Their advice: Make sure your recruitment team understands what it is that makes engineers tick and how to approach them in a way that will be well received. 

  6. Retention is crucial.

    If your current employees don’t want to stick around, why will future employees? Make sure your current employees are happy, and then figure out what it is that keeps them there. Joris and the Squarespace team accomplish this by structuring their engineering team a bit differently: they don’t have traditional teams and get to join new projects as they choose. This not only allows them to play a role in numerous parts of the company, but also keeps them challenged as they learn new technologies and tricks.

    Their advice: Make sure you have a solid understanding of what current employees love about working with you and make sure those ideas are reflected in your recruitment and interview processes.

While our panelists provided some key insights into the realm of recruitment marketing, what worked for them may or may not work for you. Finding success will likely be a matter of trial and error, and employer branding will not be conquered over night. So where do you start? When it comes to developers, start by figuring out why current developers love working for your company. That’s your branding bread-and-butter. After that point, you can work with internal stakeholders to spread the message. If you’re looking for a quick win, set up a free Company Page to get developers on Stack Overflow more engaged with your employer brand.

Introducing: Stack Overflow Careers

10-14-14 by Erin Gray. 0 comments

When you arrived on this page, you may have noticed something different: a minor rebrand and new logo. Or is it? For those of you who have been following Stack Overflow and our Careers site since it’s inception, you’ll notice the logo looks very similar to our original logo, before Careers 2.0 came along. 3 careers logos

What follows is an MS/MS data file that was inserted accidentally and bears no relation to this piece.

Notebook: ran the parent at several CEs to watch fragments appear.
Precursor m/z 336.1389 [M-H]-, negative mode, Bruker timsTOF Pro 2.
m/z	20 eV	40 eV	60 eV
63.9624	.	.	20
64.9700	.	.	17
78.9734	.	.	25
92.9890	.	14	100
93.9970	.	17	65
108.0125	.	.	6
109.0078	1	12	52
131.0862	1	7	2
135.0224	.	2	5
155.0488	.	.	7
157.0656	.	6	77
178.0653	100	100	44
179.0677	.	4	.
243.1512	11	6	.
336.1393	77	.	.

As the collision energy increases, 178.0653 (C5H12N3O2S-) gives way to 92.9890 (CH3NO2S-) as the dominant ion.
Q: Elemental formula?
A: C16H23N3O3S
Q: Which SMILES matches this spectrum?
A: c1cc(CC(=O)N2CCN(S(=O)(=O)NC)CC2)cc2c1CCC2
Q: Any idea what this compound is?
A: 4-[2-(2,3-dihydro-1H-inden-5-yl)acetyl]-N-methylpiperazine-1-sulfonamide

We realized that Careers was no longer in beta mode and that “Careers 2.0” seemed disjointed from Stack Overflow, which is core to both our recruiting platform and the candidate experience. And so here we are today, grown up, and on a big, bold mission to help developers find better jobs while connecting companies to the talent they need.

Why Careers? We initially built as a way to give developers a professional extension of their public-facing profile on Stack Overflow. We’ve always shared a strong belief that every professional programmer should have a job they love, and we created our careers platform to fulfill that mission by connecting great developers with awesome companies and career opportunities. Our initial goals consisted of:

  1. Building a community of serious programmers who were truly interested in finding a great job, and
  2. Letting developers keep a living, breathing track record of their work by integrating their public Stack Overflow profiles with their private CVs.

These two goals, although set five (!!!) years ago, are still things we embody today. We continue to strive to create lasting connections between great developers and companies who appreciate smart programmers, just as we always have.

So what’s changed? Mostly new and improved products to help employers and candidates alike achieve the goals we’ve always had. Some highlights include:

As you can see, a lot has happened over the last few years. And we’ve grown. A lot. In fact, we’ve supported more than 20,000 companies in their mission to find great developer talent. So while we might have a new logo, our core values and goals remain the same. We’ll continually aim to maintain the trust we’ve built within the global development community as we continue to expand our reach as a recruiting resource. As a site built by developers, for developers, the community will always come first. But as technology hiring increases, we’ll make strides towards building a long-lasting relationship with professionals who hire programmers, similar to the relationship we’ve already built with the development community. Stack Overflow Careers will continue to be a great place for great employers to find great programmers, and vise versa, and our own development team and product teams will adapt the site in ways that maintain that aspect. We recently revamped our product pages to create a more intuitive decision-making process for clients. Next, we plan to expand upon our targeting abilities so that employers can not only target programmers in their area, but also get in front of the exact types of developers who meet their candidate criteria. Since we’re constantly looking to improve the hiring experience for both developers and employers, our audience can get excited knowing that these updates are just the beginning!